Grave of Peter Salem
The final resting place of a free Black soldier who played a pivotal role in the Battle of Bunker Hill.
Near the bustling center of Framingham, tucked away behind Route 9 in a small residential neighborhood, lies a small but important cemetery. Established in 1698, the Old Burying Ground Cemetery is older than the city itself which was incorporated in 1700. What makes this cemetery notable is that it’s the burying ground of 89 Revolutionary War veterans and one grave in particular is the resting place of an individual who made a distinguished impact on history.
Peter Salem was born in Framingham on October 1, 1750, and spent the entirety of his early life enslaved. His original enslaver was a man named Jerimiah Belknap who most likely named Salem after his hometown of the same name in Massachusetts. In 1775, Belknap sold Salem to Major Lawson Buckminster, the commander of the Framingham Minutemen. Buckminster emancipated Salem so he could enlist in the local militia. On April 19, 1775, Salem fought in the Battles of Lexington and Concord and on April 24, enlisted in the 6th Massachusetts Regiment under the command of Colonel John Nixon.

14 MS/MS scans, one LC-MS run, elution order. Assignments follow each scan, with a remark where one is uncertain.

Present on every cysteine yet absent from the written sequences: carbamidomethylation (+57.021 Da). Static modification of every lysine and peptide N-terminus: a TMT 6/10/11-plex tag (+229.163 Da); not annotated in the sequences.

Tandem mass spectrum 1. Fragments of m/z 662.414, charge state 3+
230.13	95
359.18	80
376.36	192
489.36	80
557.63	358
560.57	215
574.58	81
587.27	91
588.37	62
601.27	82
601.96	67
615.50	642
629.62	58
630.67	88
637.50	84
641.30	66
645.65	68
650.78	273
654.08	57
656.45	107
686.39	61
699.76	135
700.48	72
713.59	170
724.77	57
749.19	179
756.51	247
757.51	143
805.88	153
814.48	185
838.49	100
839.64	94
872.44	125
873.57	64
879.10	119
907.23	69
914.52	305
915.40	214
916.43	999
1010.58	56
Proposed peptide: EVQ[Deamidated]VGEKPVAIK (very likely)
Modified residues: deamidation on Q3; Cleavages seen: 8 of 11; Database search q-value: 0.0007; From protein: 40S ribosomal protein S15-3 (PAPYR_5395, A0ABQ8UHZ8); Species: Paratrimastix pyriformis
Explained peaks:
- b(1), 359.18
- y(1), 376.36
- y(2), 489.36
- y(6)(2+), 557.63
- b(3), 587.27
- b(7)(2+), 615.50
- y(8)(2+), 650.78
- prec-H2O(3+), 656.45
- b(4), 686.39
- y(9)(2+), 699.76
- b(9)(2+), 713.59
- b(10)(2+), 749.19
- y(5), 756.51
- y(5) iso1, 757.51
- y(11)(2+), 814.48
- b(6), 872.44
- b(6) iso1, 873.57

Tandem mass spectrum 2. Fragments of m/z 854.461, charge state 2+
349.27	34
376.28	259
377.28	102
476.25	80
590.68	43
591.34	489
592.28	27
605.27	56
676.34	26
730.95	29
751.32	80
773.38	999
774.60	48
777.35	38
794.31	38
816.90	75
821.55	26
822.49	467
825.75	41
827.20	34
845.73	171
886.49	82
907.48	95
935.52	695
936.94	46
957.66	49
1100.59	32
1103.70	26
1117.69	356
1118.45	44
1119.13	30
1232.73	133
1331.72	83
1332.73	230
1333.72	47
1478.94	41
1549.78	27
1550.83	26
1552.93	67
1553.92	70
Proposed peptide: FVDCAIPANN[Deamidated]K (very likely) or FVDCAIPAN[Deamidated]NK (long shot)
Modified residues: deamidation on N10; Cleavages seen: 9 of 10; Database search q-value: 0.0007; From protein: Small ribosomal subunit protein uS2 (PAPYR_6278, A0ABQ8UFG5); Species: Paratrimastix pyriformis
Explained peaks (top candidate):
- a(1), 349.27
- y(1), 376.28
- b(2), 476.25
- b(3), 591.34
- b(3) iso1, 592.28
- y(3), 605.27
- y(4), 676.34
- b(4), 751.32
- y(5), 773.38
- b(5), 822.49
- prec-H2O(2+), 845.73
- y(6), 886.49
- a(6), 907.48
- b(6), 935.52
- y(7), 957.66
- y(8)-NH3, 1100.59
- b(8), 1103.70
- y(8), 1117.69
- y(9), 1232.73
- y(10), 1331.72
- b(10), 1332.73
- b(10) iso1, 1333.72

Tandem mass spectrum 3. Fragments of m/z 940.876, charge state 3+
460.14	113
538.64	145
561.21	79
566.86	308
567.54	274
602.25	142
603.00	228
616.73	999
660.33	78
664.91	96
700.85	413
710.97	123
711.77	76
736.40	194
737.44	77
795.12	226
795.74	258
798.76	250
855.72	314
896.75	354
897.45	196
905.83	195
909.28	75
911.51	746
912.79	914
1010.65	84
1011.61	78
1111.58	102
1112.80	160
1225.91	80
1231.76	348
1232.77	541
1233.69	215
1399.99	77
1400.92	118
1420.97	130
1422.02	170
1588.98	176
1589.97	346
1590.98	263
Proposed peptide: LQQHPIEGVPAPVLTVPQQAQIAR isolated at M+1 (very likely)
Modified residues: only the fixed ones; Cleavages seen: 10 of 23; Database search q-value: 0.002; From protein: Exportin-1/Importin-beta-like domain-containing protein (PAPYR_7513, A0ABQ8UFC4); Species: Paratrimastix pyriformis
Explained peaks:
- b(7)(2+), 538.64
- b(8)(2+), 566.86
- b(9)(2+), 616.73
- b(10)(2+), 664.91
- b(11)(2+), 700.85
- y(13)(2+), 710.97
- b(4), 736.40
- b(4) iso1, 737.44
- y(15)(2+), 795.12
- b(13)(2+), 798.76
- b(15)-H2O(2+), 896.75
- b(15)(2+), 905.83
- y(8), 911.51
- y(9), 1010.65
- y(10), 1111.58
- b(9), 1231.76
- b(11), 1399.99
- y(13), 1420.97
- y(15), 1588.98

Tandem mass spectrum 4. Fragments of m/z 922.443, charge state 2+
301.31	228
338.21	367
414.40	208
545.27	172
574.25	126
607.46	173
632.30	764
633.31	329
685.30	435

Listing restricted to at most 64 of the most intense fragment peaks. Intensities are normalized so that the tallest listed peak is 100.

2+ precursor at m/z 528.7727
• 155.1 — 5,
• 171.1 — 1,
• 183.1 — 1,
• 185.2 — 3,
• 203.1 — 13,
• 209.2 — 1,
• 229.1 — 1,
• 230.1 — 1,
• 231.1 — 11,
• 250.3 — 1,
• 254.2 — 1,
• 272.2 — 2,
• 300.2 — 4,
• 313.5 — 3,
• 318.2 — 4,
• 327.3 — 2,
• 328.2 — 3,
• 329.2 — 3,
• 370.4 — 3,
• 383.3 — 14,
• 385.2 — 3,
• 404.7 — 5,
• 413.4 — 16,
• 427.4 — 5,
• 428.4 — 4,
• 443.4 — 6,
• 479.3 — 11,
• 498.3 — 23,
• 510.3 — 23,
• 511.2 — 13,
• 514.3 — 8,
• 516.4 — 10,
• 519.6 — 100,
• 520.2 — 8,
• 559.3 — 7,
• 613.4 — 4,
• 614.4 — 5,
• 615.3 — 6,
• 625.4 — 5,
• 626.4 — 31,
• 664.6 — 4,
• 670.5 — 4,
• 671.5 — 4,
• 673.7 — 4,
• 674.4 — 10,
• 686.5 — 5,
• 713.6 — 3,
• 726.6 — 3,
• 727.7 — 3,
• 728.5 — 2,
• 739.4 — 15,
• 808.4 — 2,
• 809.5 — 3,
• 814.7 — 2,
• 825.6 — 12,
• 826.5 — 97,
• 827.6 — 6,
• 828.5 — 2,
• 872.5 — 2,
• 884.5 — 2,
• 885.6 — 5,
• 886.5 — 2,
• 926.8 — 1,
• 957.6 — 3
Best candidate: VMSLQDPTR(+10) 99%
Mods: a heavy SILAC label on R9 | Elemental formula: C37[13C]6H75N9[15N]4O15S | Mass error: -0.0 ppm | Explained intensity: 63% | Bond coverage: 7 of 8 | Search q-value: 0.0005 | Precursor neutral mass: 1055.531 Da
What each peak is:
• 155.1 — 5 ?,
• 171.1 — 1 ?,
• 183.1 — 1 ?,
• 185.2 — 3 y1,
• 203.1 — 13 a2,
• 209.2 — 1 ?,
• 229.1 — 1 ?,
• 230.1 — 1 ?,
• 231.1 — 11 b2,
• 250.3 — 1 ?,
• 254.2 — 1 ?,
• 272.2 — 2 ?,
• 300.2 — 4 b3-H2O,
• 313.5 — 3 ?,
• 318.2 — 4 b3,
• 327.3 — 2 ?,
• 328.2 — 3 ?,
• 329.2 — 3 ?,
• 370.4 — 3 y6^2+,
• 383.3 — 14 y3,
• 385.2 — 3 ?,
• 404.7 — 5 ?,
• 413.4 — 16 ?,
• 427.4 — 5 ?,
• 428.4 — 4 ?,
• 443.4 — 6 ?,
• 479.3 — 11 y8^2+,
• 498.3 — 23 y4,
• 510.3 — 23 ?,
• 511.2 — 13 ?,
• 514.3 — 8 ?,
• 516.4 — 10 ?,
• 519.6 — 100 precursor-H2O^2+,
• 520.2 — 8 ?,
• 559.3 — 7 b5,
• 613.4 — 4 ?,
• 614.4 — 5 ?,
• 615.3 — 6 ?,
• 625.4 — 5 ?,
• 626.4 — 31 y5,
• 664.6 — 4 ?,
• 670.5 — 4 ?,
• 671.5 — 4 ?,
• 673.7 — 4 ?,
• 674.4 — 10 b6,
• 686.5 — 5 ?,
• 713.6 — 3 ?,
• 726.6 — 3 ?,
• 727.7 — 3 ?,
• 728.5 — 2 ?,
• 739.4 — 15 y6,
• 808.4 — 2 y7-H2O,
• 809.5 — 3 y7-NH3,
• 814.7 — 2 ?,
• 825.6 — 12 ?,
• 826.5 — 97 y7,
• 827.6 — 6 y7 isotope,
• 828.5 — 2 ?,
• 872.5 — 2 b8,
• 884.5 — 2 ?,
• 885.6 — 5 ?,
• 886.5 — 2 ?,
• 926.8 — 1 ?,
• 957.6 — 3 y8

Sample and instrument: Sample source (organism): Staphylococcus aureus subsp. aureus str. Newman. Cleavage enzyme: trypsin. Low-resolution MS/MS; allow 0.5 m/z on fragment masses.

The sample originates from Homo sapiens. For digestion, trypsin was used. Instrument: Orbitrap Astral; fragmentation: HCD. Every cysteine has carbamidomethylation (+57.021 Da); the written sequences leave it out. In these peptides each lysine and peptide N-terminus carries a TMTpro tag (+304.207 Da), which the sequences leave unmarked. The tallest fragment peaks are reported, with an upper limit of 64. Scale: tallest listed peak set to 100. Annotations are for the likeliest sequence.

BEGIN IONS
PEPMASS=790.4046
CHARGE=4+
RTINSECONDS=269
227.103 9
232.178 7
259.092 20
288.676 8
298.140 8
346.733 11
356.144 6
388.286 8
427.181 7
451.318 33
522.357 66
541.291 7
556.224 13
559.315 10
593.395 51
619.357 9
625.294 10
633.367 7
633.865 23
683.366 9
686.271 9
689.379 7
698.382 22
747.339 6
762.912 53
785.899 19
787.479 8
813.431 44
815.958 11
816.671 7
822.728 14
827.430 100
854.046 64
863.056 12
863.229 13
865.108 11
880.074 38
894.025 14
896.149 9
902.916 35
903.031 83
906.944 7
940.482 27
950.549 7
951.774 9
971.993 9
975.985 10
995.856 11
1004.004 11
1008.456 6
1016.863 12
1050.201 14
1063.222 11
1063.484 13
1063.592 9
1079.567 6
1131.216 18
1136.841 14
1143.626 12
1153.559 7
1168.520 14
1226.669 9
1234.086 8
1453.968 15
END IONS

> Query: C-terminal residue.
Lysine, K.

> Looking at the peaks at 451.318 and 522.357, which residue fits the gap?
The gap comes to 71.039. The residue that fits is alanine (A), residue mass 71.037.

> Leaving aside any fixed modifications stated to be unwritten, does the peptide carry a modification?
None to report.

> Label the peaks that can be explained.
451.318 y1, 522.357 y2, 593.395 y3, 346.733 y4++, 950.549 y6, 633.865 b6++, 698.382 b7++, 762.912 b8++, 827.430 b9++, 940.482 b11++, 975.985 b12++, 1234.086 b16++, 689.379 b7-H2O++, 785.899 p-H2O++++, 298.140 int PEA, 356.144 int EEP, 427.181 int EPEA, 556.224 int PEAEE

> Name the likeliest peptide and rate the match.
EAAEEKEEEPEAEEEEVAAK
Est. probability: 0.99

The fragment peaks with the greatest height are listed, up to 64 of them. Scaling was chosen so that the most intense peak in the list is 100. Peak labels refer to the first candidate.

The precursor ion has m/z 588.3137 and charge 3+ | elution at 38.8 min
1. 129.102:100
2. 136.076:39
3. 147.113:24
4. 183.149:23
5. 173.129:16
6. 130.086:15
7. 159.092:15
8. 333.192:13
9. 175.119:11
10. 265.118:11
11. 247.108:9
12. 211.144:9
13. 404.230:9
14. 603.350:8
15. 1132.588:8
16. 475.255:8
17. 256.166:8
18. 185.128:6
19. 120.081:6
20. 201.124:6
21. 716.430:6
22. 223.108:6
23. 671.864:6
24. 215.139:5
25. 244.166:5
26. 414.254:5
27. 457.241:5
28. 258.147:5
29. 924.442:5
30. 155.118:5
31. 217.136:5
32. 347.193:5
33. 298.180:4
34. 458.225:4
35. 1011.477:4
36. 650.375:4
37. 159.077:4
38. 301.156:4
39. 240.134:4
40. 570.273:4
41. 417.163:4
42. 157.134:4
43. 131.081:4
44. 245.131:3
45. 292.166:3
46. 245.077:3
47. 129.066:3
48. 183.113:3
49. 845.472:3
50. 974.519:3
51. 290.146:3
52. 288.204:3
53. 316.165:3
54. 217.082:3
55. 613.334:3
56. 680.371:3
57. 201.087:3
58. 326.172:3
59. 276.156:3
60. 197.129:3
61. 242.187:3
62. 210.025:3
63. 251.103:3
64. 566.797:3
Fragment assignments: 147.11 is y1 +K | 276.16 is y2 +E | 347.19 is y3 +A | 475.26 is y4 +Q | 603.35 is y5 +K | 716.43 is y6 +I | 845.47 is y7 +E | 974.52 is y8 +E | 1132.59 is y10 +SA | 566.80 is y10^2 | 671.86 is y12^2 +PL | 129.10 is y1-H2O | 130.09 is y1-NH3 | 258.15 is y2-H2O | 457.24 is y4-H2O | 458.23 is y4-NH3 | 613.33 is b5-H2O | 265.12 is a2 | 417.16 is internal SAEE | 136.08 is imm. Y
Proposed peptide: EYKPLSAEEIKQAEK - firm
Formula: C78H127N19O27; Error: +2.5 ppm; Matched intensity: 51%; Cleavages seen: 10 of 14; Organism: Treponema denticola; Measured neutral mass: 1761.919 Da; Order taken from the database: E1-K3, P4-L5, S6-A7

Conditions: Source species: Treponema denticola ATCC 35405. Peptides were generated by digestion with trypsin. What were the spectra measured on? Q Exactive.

On June 17, 1775, Salem was at the Battle of Bunker Hill and according to legend, mortally wounded British Marine Service Major John Pitcairn with a musket shot. Salem continued to serve in the Continental Army until 1780 and also fought at the battles of Saratoga and Stony Point. After the war, Salem married Katy Benson in 1783 and built a cabin in Leicester where he worked as a cane weaver. He died on August 16, 1816, and was buried in his hometown of Framingham, which had a monument erected in his honor in 1882.
The grave of Peter Salem is a memorial not just to one man but to all Black Americans who served and fought for their fledgling nation despite all the discrimination and hardships they had to endure. The contributions of Black Americans is often overlooked in the context of U.S. military history and the very first person who died in the American Revolution during the Boston Massacre of 1770, was also a Black man from Framingham named Crispus Attucks. If you wish to pay your respects to Mr. Salem and many others who came after him, the Old Burying Ground Cemetery is definitely worth a visit.
Know Before You Go
To find the grave, enter the main entrance and follow the path straight ahead until the very end. Afterwards take a right and you'll find the headstone at the bottom of a small slope near the edge of the cemetery in a secluded spot away from the other graves.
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